CRS worker in Kenya helps needy kids

| Carol Jessen-Klixbull For The Catholic Spirit | March 17, 2011 | 0 Comments

The following is the second in a four-part series

More than 12,000 faith communities across the United States participate in Operation Rice Bowl each year during Lent as a way to respect human dignity and foster solidarity with the poor around the world.

This Catholic Relief Services program combines four components: praying, fasting, learning and giving. Participants are encouraged to prepare simple meatless meals that are similar to those eaten in developing countries around the world and donate the money they would have spent for more expensive ingredients to ORB.

Seventy-five percent of the proceeds help fund food security projects around the world while 25 percent remain in the diocese in which they were collected. CRS believes that by retaining these contributions in local dioceses, Catholics’ responsibility to assist those in need both “around the corner” and around the world is affirmed. To learn more about ORB, visit http://orb.crs.org.

In each issue during Lent, The Catholic Spirit is sharing CRS’ work with an e-mail interview and recipe from a country the agency serves. Haiti was featured in the March 4 issue; Indonesia and Honduras will be highlighted in future issues. Visit TheCatholicSpirit.com to read the feature on Haiti.


Johness Mzee addresses a forum for school children in Lamu, Kenya that gathered to voice their concerns in regard to furthering their education. Photo Courtesy of Catholic Relief Services

A Kenyan native, Johness Mzee began working with CRS last June as the program officer implementing the Education for Marginalized Children in Kenya project. He recently answered questions via an e-mail interview with The Catholic Spirit. A former secondary school and college teacher, he knows teachers in Kenya are on the frontline helping to meet the needs of children who aren’t otherwise supported financially or emotionally with their studies.

Q. What has struck you the most about your experience in Kenya?
A. What touches me the most is when you help these children and they say thank you. You can see it on their faces — that honest thank you that comes from within. We support orphans and children made vulnerable by the AIDS epidemic and other difficult circumstances. We work with the communities: the parents, teachers, opinion leaders and the children themselves. Our first step is to learn directly from them about the reality they face. Our support is not intended to take over guardianship of these children, but rather to work with the guardians to help them best support the orphans under their care.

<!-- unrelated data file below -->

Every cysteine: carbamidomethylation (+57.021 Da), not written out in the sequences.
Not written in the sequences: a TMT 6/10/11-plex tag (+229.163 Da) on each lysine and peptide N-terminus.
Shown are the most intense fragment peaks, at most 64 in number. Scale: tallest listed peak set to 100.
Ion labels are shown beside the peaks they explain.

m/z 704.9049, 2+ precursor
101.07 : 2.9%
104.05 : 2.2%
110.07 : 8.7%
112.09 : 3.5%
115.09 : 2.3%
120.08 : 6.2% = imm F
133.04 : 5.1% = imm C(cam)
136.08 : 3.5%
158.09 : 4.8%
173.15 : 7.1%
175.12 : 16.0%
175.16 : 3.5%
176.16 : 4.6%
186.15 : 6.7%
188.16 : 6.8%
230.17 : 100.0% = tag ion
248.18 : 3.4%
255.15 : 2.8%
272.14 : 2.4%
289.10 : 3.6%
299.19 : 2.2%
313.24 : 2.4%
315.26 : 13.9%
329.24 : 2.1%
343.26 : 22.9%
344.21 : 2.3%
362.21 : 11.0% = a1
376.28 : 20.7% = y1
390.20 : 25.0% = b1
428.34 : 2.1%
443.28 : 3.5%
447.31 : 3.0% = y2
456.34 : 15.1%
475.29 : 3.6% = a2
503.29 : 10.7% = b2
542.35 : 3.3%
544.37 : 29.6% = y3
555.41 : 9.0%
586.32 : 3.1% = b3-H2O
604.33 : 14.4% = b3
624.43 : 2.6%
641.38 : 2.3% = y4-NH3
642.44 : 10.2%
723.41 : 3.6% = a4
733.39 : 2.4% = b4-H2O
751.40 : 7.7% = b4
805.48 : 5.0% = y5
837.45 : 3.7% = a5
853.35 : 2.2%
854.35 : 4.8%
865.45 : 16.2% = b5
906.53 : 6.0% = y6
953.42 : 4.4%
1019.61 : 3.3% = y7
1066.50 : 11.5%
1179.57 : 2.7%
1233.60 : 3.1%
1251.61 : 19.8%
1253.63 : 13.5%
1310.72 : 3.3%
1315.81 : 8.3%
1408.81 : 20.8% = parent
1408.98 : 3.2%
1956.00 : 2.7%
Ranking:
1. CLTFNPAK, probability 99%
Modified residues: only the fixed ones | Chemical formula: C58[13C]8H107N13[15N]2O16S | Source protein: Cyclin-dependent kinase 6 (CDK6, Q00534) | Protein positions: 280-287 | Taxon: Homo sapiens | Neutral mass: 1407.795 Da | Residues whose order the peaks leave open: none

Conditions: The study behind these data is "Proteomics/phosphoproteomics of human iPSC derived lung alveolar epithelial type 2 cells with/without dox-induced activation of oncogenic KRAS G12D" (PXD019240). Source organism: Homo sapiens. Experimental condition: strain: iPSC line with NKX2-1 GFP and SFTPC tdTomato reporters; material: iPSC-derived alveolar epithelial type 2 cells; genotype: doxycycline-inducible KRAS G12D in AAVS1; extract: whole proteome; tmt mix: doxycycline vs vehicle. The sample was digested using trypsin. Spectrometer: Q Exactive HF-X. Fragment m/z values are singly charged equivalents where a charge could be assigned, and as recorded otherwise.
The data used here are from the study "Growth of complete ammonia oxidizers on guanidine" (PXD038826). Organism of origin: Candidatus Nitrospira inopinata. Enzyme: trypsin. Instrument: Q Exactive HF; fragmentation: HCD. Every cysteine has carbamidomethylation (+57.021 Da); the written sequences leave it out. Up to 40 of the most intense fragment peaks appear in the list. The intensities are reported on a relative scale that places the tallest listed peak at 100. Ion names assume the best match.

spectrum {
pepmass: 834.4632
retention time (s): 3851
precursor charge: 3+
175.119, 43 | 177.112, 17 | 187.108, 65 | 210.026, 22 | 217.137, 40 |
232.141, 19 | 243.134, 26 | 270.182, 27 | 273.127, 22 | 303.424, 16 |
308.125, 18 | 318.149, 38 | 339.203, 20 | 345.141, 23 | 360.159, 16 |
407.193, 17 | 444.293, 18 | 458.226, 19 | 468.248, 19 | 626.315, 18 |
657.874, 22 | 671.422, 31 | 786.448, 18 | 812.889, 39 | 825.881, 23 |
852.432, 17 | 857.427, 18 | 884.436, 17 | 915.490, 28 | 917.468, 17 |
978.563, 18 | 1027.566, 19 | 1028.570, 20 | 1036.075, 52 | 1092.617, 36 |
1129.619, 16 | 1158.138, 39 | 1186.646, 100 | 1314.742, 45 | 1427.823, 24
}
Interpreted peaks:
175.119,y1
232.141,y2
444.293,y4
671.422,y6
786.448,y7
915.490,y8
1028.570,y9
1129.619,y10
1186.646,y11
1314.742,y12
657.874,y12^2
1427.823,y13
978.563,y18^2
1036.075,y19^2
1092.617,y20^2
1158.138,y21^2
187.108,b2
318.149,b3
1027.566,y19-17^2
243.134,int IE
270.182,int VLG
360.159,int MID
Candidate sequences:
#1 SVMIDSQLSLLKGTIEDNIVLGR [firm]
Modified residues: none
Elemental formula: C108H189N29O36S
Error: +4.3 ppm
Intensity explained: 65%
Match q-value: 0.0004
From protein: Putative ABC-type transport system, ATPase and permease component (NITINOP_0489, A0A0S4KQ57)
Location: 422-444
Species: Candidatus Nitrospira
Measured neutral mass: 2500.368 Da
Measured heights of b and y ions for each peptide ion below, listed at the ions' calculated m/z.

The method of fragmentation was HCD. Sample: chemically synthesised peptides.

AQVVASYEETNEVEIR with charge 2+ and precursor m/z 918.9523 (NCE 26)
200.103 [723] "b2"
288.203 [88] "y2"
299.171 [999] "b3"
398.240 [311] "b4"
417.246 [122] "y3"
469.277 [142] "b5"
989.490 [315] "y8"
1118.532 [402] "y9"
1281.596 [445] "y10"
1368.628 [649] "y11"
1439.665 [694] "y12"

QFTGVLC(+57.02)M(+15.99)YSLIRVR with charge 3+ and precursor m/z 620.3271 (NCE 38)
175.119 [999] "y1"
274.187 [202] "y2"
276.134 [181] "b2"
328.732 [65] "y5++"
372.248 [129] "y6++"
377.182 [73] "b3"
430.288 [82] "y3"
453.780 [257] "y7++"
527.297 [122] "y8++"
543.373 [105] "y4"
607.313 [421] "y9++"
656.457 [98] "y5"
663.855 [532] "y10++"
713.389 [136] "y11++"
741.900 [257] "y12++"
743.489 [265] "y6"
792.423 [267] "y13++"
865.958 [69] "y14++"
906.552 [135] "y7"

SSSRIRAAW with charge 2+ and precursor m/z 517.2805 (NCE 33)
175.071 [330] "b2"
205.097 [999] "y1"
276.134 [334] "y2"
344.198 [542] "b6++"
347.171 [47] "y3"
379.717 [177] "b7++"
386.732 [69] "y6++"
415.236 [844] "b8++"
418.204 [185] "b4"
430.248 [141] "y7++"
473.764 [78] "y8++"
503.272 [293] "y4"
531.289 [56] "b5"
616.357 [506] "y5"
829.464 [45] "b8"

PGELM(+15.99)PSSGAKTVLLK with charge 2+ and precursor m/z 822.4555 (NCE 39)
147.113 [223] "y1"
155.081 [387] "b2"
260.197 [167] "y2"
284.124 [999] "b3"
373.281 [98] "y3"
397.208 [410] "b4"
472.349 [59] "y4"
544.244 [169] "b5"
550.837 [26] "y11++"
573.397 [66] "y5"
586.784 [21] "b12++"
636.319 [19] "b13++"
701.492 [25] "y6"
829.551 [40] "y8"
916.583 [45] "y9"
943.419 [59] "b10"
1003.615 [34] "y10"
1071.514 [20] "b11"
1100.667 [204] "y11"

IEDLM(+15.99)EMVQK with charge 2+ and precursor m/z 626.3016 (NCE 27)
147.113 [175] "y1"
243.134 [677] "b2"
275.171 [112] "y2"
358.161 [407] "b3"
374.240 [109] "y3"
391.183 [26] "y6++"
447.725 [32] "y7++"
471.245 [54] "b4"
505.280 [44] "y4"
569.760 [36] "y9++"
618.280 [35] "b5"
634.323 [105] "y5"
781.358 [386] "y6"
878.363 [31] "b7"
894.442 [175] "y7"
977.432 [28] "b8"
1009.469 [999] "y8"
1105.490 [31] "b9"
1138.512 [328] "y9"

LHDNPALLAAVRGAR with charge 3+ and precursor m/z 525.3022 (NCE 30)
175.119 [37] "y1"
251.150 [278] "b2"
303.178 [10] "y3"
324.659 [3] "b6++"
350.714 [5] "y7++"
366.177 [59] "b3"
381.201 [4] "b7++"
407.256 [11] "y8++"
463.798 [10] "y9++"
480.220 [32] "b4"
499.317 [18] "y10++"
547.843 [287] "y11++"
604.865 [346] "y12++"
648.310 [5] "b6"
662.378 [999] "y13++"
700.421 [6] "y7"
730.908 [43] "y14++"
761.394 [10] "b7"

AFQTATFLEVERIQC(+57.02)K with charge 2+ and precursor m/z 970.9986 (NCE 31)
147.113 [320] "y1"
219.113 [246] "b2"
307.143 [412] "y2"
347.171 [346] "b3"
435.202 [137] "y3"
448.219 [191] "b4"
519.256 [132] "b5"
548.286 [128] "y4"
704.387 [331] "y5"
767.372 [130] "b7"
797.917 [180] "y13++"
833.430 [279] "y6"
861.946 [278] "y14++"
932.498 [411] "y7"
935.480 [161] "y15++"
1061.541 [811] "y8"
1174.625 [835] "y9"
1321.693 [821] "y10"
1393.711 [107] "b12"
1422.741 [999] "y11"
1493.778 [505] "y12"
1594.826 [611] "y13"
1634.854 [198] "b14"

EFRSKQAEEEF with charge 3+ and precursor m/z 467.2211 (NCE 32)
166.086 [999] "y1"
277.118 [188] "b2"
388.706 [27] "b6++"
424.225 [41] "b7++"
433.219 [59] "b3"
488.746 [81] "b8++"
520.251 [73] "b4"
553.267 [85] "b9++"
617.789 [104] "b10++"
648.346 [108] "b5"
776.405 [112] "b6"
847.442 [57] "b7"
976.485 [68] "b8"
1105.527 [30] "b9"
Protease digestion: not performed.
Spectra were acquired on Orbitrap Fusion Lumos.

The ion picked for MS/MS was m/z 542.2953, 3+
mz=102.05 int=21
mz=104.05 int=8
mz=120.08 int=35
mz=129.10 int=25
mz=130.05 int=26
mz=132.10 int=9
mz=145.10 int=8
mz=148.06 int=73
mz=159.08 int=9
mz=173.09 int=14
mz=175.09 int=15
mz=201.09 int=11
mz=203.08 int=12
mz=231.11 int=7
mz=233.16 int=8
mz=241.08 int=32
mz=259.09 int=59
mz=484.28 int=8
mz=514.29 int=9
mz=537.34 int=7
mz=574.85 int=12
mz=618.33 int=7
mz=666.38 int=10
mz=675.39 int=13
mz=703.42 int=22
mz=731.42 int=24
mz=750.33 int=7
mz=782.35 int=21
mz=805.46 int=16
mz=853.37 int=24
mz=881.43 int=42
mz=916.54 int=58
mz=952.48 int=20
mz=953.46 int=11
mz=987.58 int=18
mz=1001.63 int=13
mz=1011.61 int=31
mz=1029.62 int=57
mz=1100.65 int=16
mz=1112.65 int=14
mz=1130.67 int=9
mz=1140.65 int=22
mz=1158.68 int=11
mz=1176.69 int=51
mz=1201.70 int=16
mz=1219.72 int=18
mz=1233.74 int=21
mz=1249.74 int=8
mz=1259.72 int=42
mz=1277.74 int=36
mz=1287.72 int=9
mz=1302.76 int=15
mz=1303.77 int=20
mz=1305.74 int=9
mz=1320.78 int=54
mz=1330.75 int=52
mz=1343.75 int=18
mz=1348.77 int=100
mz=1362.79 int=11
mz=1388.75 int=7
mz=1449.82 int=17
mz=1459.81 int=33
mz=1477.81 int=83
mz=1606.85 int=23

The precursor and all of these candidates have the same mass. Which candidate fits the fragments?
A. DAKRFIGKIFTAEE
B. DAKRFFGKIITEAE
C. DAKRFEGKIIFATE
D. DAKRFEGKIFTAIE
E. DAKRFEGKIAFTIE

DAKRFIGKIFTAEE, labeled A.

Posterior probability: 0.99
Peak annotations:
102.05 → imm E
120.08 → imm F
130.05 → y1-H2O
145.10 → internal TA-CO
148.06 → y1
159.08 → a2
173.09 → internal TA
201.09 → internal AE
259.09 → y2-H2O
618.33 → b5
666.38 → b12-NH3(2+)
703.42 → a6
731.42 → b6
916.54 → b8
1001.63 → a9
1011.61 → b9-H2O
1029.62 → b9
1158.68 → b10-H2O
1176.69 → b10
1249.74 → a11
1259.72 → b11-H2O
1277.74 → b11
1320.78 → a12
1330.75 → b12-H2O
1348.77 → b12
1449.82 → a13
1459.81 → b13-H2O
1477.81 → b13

We share notes with the community to see what the needs are. Sometimes that means providing uniforms so that the kids can go to school or helping to reduce the stigma surrounding those who were orphaned by the AIDS epidemic. Other times it means helping the whole community, such as providing furniture or building disability-friendly pit latrines at a school.

Q. What are the critical needs regarding education in Kenya?
A. Right now it is to assist children to stay in school and excel by improving their learning environment — that means both the buildings themselves and the creation of a safe haven where children can grow and realize their full potential. We also need to find ways to promote cross training between teachers at different schools. Special needs education also needs more assistance, because there aren’t enough facilities to meet the current need.

Another major hurdle is that school is predominately taught in English but most of the children in Kenya speak either Swahili or one of the languages native to Kenya.

Q. How do you see CRS making a difference?
A. CRS is making a huge difference by working through our local church partners: We provided more than 13,000 uniforms and child packs to children who would not be comfortable attending school without them, we worked with 20,000 parents and guardians on the needs of orphaned children, and we trained 140 teachers on how to develop school health clubs.

A recent study done by CRS showed that education support to vulnerable children in school reduced their absence from 12.5 days in 2007 to 7.75 days in 2009 and steadily improved their mean score in academic examinations given by the school at the end of each school term.


 

 

 

 

Irio

6 white potatoes, scrubbed but not peeled
1 cup watercress,* chopped
1 cup peas, cooked
1 cup corn, cooked
2 tbsp. butter
Salt and pepper, to taste

Cube the potatoes and place in a large pot. Cover them with water and cook until tender. Drain the water and mash the potatoes. Stir in watercress, peas, corn, and butter. Mix until combined. Add salt and pepper to taste. Serve hot.

*Other leafy greens can be substituted for watercress.
Yield: 4 to 5 servings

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Category: Spotlight, The Lesson Plan